What do Sens. Kelly Ayotte of New Hampshire and Roger Wicker of Mississippi have in common?
The same thing that Sens. Mark Pryor of Arkansas and Mark Begich of Alaska have in common.
They bucked their parties today in allowing gun-control legislation to advance in the Senate.
The difference is that more Republicans sided with Ayotte and Wicker today in voting yes: 14 others.
No other Democrats sided with Pryor or Begich in voting no.
The vote, the first hard measure of congressional sentiment since the shootings in Newtown, Connecticut, that claimed the lives of 20 first-grade children and six educators on Dec. 14, was 68-31. The Senate needed at least 60 votes to advance the legislation to debate. The Democrats who rule the Senate, with 53 Democratic seats and two caucus-supporting independents, couldn’t have done this today without Republican support.
The proponents of legislation that is likely to center around a bipartisan agreement for more background checks for gun-buyers crafted by Sens. Joe Manchin of West Virginia and Pat Toomey of Pennsylvania drew support from Republicans such as John McCain of Arizona and Lindsey Graham of South Carolina as well as Mark Kirk of Illinois, Bob Corker of Tennessee and Johnny Isakson of Georgia.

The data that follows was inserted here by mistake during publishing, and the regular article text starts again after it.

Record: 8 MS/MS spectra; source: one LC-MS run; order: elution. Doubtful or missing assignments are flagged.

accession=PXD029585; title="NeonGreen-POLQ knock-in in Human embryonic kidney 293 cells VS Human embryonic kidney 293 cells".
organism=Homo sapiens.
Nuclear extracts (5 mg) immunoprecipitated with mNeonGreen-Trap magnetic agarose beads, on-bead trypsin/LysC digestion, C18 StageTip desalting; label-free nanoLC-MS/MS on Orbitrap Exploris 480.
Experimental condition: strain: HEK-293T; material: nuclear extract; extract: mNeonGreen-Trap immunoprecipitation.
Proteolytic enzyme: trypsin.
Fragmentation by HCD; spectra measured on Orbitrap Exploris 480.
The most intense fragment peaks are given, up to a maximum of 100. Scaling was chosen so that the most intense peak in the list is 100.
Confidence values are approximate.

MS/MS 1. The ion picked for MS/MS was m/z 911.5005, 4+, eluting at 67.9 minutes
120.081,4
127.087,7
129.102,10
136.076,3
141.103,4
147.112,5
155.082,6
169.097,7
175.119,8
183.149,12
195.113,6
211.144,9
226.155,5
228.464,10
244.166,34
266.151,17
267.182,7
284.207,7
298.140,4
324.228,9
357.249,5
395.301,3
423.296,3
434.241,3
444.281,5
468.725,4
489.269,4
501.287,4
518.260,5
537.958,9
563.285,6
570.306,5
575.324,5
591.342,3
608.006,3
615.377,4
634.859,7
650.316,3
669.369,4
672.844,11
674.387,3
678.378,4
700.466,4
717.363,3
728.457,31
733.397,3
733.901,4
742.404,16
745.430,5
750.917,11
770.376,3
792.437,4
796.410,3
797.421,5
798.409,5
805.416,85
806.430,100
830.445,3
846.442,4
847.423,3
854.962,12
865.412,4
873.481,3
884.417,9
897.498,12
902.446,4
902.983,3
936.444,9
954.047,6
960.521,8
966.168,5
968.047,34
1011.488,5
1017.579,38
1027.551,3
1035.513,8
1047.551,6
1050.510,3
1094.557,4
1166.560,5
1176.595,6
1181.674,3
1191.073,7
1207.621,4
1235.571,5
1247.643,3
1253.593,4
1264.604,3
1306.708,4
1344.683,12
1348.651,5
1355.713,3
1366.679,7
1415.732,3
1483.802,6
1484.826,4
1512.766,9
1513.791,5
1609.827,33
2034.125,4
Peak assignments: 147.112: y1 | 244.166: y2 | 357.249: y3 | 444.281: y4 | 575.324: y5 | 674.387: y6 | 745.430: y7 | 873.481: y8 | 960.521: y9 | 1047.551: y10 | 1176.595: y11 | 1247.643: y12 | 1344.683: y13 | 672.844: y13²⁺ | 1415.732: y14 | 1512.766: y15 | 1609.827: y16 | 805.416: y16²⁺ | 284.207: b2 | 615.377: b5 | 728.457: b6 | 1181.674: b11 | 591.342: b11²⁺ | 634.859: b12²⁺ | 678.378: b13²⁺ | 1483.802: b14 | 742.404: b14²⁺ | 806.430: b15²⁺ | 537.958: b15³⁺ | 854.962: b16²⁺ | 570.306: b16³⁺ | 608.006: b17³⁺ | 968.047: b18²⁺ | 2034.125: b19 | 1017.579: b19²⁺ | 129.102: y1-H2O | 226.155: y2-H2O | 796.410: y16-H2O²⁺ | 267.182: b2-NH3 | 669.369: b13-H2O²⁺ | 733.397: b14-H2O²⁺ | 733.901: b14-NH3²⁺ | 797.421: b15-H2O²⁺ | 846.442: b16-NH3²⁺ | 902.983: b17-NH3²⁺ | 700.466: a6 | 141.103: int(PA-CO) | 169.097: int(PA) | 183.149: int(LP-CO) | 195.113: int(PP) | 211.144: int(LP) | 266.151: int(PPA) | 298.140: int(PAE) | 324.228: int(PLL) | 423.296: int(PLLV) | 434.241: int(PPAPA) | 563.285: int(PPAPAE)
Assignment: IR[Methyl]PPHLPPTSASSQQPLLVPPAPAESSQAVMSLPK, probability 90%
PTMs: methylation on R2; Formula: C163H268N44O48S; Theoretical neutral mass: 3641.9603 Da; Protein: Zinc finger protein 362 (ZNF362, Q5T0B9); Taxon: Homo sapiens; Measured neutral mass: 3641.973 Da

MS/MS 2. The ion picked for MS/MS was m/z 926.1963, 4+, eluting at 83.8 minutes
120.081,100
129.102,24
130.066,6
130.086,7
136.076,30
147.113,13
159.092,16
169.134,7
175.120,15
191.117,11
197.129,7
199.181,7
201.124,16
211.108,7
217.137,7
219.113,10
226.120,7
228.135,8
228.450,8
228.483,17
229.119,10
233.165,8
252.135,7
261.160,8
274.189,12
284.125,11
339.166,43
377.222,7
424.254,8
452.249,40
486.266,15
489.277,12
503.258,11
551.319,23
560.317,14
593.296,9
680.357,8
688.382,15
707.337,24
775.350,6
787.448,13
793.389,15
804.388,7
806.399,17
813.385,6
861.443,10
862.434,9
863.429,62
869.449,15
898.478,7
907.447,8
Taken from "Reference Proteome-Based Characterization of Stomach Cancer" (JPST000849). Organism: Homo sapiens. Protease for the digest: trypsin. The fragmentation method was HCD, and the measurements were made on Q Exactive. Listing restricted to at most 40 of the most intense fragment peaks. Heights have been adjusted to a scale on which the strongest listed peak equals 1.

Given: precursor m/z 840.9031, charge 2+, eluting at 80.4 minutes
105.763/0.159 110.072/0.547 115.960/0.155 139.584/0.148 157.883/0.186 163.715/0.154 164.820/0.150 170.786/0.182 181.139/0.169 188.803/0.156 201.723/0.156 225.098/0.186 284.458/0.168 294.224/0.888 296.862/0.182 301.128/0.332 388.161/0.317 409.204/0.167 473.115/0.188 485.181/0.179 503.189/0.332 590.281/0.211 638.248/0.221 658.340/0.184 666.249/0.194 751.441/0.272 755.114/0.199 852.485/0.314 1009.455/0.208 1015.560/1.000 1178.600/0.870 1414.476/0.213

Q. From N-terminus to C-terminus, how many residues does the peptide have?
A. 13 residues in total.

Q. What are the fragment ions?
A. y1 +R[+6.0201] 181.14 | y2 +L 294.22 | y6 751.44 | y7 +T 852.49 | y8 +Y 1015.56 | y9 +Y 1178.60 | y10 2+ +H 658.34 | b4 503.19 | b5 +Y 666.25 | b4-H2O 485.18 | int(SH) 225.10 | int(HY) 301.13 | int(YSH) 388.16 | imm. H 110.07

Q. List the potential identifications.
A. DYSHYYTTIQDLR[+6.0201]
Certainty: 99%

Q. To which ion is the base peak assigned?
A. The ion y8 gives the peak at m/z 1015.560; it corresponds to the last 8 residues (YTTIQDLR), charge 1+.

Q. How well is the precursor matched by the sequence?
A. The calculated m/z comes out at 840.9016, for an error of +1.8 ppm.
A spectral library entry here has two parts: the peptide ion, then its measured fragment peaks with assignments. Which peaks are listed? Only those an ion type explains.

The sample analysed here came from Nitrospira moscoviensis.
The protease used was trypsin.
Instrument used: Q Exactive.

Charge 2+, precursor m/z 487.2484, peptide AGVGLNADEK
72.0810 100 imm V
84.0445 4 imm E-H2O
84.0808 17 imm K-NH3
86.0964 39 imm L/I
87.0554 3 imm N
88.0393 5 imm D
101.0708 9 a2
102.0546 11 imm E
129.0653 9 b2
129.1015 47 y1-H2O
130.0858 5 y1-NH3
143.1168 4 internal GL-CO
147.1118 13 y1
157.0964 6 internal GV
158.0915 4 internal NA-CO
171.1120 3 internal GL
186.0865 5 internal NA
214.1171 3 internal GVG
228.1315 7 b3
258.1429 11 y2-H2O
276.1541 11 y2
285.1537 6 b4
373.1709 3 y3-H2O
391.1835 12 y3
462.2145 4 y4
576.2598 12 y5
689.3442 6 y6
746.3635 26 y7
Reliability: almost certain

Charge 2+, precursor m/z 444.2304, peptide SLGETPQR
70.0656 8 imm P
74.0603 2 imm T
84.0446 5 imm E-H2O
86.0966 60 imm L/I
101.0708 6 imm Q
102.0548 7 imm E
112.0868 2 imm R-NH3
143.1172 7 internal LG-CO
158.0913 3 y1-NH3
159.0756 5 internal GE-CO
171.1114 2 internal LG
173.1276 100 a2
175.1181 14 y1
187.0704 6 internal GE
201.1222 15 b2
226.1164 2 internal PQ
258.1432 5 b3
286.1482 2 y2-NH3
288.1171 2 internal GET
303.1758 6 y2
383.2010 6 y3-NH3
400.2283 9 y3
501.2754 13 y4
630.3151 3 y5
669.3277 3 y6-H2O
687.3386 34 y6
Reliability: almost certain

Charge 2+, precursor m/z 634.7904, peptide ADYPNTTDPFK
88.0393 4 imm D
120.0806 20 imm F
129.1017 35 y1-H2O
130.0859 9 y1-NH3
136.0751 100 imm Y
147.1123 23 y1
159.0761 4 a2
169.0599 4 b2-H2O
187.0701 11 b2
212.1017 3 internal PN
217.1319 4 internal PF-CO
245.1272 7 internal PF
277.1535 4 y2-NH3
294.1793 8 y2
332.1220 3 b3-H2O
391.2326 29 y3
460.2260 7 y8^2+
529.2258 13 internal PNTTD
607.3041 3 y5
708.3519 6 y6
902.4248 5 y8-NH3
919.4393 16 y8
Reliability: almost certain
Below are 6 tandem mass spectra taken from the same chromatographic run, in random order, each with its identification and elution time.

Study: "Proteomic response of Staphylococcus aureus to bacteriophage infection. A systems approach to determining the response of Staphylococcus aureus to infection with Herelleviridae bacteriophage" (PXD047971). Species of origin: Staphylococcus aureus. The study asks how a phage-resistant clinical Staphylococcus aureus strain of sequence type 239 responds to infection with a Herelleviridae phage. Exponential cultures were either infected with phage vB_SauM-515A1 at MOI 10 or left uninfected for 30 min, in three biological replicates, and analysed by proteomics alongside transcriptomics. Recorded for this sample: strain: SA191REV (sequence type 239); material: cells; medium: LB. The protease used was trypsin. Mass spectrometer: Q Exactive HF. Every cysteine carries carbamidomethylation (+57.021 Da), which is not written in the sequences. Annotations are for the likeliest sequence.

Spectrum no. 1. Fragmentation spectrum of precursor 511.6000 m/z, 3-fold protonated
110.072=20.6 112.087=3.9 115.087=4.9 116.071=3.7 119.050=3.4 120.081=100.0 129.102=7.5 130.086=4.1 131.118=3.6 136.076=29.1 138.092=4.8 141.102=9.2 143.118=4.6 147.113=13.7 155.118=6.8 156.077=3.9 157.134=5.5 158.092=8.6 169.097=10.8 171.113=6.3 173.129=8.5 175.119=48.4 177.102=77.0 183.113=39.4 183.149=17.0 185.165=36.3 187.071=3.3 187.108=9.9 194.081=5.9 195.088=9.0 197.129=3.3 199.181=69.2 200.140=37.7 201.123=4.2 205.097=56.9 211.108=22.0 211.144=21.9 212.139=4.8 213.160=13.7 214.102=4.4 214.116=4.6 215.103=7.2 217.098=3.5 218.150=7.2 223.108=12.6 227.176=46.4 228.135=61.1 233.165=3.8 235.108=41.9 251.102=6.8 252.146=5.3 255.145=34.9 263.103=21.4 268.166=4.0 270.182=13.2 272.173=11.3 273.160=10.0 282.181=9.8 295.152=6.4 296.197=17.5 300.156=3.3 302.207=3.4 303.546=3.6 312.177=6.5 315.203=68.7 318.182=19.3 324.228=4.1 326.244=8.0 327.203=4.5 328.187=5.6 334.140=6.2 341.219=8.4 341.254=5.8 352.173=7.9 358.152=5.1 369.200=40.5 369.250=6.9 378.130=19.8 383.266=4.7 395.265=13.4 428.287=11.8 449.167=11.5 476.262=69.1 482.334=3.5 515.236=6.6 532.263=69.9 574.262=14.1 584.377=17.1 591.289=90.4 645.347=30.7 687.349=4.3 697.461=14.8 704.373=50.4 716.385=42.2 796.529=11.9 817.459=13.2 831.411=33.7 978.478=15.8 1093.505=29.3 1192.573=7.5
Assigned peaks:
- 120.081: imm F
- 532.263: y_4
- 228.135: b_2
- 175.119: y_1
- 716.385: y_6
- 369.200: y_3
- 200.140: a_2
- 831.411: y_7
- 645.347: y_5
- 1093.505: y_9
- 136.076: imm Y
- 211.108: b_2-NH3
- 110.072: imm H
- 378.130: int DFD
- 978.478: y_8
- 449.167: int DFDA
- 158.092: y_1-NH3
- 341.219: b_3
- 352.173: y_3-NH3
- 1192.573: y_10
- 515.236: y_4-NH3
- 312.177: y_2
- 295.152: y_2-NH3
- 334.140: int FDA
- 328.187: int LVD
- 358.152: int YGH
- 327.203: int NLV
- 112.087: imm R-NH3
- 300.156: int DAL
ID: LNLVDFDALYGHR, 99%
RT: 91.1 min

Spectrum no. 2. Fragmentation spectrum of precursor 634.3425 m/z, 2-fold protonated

Democrats Pryor and Begich probably had something else on their minds today: They both face re-election in 2014.
There is a large cast of Republicans who opposed this vote who also have elections on their minds as well, including three for whom the 2016 bell may be ringing: Sen. Ted Cruz of Texas, a newcomer to Washington, already is making the rounds of Republican primary states for 2016. Sen. Marco Rubio of Florida, another prospect for the party’s 2016 presidential sweepstakes, also voted no. So did Kentucky’s Sen. Rand Paul, who has Iowa on his mind. Senate Minority Leader Mitch McConnell, focused on his 2014 re-election campaign, voted no as well — after initially threatening a filibuster fight.
In the end, it could serve the Democrats from Arkansas and Alaska who voted against this simple vote to advance a bill to debate with their voters back home.
It’s also possible that the Republicans with eyes on ’16 who voted no will be thanked for that in their party’s caucuses and primaries. Yet, it’s less certain how it may play among a general electorate, whom polls show supporting more thorough background checks for gun-buyers in the aftermath of one of the worst shootings in modern American history by a margin of 9-1.
Nine to one, sort of like 16-2 — 16 who also can read the polls.